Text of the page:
For Rios, there’s not much near the upper edge, and there are some strikes below the lower edge. For Altuve, the zone hasn’t dropped low, but we see an awful lot of strikes above the upper edge. Altuve is short, but umpires have called his zone as if he isn’t as short as he actually is. There’s a difference between the Rios zone and the Altuve zone, but just eye-balling it, the difference doesn’t seem big enough.
For fun, here are 2013’s five highest called strikes with Jose Altuve at the plate, in descending order:
The league average is that about 7% of pitches out of the umpire strike zone are called strikes. This is going off the zone as it’s actually called, as opposed to the zone in the rulebook. Here’s where Altuve has checked in since he debuted in the bigs:
- 2011: 12%
- 2012: 12%
- 2013: 12%
Altuve has more balls called strikes, and there’s no sign of any umpire adjustment. Altuve also has a slightly below-average rate of pitches in the zone that are called balls. Umpires are calling Altuve’s zone bigger than it ought to be, and it’s pretty much entirely because of the high strike. To most hitters, a pitch at the letters is an automatic ball. With Altuve, there’s doubt.
This is probably what we ought to expect. In theory, the zone changes for every batter. In reality, umpires are accustomed to calling a certain strike zone. They have a mental idea of what strikes look like, so it’s tricky to take into account batters of unusual heights. Ask any umpire and he’ll tell you the zone gets smaller with a shorter batter, but it’ll be hard to make sure it gets short enough, because the idea of the zone is embedded. The reality of the short hitter is new information. It presumably works the same at both ends. Smaller batters will have more high strikes. Taller batters will have fewer high strikes and more low strikes. It’s just hard to appropriately customize a strike zone to each hitter on the fly, because humans have limitations and pitches go fast. When Altuve walks up, umpires know he’s the shortest player in baseball. When a pitch is thrown to Altuve and taken, the umpire quickly compares it to pitches he’s seen in the past, which were thrown to taller hitters.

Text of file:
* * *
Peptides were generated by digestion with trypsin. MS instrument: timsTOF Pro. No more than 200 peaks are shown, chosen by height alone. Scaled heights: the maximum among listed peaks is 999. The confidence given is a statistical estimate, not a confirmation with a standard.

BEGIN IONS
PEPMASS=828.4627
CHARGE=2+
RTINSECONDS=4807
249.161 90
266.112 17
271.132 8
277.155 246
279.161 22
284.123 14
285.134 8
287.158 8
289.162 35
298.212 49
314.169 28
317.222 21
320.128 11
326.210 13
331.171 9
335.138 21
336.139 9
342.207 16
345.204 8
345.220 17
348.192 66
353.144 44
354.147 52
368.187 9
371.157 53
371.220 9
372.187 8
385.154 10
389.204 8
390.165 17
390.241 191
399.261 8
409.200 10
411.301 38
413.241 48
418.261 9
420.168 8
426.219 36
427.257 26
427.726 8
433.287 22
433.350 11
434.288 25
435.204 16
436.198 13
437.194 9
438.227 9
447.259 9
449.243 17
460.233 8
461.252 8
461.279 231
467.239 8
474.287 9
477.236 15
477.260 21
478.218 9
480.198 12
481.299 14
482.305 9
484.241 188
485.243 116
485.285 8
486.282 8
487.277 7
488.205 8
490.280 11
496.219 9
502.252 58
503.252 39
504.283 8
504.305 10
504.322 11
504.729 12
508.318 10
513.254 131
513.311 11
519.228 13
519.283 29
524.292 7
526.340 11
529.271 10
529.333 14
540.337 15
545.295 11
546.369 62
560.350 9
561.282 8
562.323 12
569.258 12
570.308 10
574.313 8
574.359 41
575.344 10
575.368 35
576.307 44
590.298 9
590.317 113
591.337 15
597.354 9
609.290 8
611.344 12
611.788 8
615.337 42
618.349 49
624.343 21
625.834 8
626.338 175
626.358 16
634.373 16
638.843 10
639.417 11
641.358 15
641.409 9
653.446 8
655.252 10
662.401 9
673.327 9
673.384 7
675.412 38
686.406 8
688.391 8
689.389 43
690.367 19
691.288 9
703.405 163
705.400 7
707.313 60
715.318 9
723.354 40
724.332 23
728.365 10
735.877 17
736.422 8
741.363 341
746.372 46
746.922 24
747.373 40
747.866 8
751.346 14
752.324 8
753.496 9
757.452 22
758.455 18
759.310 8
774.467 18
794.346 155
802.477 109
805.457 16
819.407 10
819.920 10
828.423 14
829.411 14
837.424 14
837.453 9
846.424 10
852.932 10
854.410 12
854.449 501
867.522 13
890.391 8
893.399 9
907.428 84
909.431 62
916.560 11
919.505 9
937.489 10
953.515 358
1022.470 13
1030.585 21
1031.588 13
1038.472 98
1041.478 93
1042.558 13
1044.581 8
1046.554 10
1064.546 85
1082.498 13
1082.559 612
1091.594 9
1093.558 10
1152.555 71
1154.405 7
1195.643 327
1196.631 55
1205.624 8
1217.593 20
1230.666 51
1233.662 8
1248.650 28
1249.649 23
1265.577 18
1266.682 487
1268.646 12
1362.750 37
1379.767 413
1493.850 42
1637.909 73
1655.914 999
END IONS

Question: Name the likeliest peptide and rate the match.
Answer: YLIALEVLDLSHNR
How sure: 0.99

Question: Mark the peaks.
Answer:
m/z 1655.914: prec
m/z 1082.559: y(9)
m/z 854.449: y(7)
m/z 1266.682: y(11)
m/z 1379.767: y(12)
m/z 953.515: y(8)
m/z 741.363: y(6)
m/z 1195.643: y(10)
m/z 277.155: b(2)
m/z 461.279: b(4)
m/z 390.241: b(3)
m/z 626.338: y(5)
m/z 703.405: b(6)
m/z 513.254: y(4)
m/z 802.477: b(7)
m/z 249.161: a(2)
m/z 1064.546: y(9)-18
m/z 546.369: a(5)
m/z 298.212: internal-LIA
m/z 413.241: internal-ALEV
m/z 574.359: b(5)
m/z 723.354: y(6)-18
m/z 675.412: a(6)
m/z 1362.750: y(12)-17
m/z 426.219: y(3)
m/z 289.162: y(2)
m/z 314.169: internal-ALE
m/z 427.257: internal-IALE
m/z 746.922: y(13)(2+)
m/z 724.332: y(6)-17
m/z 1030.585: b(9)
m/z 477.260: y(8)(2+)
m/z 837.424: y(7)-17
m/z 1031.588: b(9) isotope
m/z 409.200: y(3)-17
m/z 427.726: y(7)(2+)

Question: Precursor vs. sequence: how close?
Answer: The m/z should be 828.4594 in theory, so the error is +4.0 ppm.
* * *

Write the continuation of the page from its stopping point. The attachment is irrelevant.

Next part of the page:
So, in a sense, Altuve is at a disadvantage. His actual strike zone takes up a greater amount of his body. It also just isn’t the ordinary strike zone — it’s shifted up. But then, this didn’t become the case simply upon his promotion to the majors. Altuve, I’m guessing, has always been little, which means he’s always had to deal with this. Umpires are human, and the umpires calling balls and strikes now are theoretically the world’s best. Altuve has made the majors despite how his zone is called, and this should be more or less the zone he’s used to. He’ll still have disagreements with pitches at the extremes, but Altuve must understand that his zone isn’t as small as the rulebook says. That’s unlikely to change.
And? In his career, Altuve has put 137 pitches above his rulebook zone in play. Within that sample, he’s posted a .328 BABIP. That’s better, even, than his overall BABIP. Jose Altuve is a regular in the major leagues, and in order to pull that off, he’s had to overcome considerable disadvantages. In the field, he can play a bigger man’s position. At the plate, he can make do with a bigger man’s strike zone. No, Altuve isn’t great, and he might never be, but that’s hardly the point. The point is that you know who Jose Altuve is. And, really, that’s the most amazing thing.